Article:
Humidity chambers and guarded hot plate
Building envelopes get wet, and moisture impacts performance. Cruickshank learns how different materials will respond to moisture using humidity chambers and a guarded hot plate.
The glass-doored, two-metre tall humidity chambers have the look of an industrial refrigerator, but instead of cooling air, they regulate its heat and moisture levels. Cruickshank uses them to infuse materials with moisture, then measures the impact this has on performance with a guarded hot plate.
Similar to the guarded hot box, this tabletop machine exposes one side of a material to heat and the other to cold. Sensors measure its thermal resistance, and by comparing the results with dry materials tests, it’s possible to model the impact of wet weather on insulation value.
The results of Cruickshank’s experiments are used in mathematical modelling. If temperature readings are inaccurate, the results will be too. To ensure that sensors record exact measurements, she uses high-precision temperature baths.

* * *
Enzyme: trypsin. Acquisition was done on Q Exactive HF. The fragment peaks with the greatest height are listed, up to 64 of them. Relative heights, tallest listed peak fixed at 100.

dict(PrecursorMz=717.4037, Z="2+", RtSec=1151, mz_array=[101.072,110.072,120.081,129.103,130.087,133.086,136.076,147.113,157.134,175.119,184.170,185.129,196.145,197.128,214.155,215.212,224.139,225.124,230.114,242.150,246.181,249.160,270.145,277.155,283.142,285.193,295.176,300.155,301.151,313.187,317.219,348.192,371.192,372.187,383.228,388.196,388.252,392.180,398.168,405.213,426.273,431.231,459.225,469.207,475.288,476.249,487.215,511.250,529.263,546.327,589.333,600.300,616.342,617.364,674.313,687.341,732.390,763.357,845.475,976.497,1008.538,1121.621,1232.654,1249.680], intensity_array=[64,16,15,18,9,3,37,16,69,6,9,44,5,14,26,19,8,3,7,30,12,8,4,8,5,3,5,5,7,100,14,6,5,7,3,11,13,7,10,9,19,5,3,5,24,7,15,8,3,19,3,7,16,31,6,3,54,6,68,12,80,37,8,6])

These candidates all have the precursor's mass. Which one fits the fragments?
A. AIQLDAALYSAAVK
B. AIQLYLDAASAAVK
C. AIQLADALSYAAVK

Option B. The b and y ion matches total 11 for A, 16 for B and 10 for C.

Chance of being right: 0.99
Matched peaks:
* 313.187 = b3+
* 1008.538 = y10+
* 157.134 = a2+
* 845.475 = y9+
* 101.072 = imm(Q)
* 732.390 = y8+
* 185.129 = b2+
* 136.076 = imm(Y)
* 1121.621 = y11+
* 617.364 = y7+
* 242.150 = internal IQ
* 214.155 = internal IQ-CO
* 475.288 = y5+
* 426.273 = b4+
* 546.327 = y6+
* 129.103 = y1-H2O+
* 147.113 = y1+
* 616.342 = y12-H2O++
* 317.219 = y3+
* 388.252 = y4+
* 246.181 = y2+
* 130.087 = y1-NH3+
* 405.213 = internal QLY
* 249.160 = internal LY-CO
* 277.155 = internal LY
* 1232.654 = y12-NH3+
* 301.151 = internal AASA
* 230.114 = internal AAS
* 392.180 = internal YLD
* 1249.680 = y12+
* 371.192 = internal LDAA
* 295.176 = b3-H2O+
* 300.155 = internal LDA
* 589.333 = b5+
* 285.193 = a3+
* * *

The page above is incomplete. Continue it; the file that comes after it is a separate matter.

Sensors are calibrated by immersing them in these countertop machines that provide stable temperatures ranging from -35 ̊C to 120 ̊C. Accurate measurements are especially important when modelling a material’s performance over an extended period.
“By exposing the materials to different conditions, we’re essentially accelerating the aging process,” Cruickshank says. “We might be able to simulate five years, and then can curve how the effectiveness of a panel reduces over time.”
At Cruickshank’s new lab in Bells Corners, she’ll be able to insert samples directly into its exterior walls. Envelope materials will be exposed to the elements and equipped with sensors that measure their performance.
To understand the exact conditions that materials are exposed to, the lab will have an on-site weather station. This will record precipitation, humidity, temperature and solar radiation, and it will enable precise modelling of weather conditions.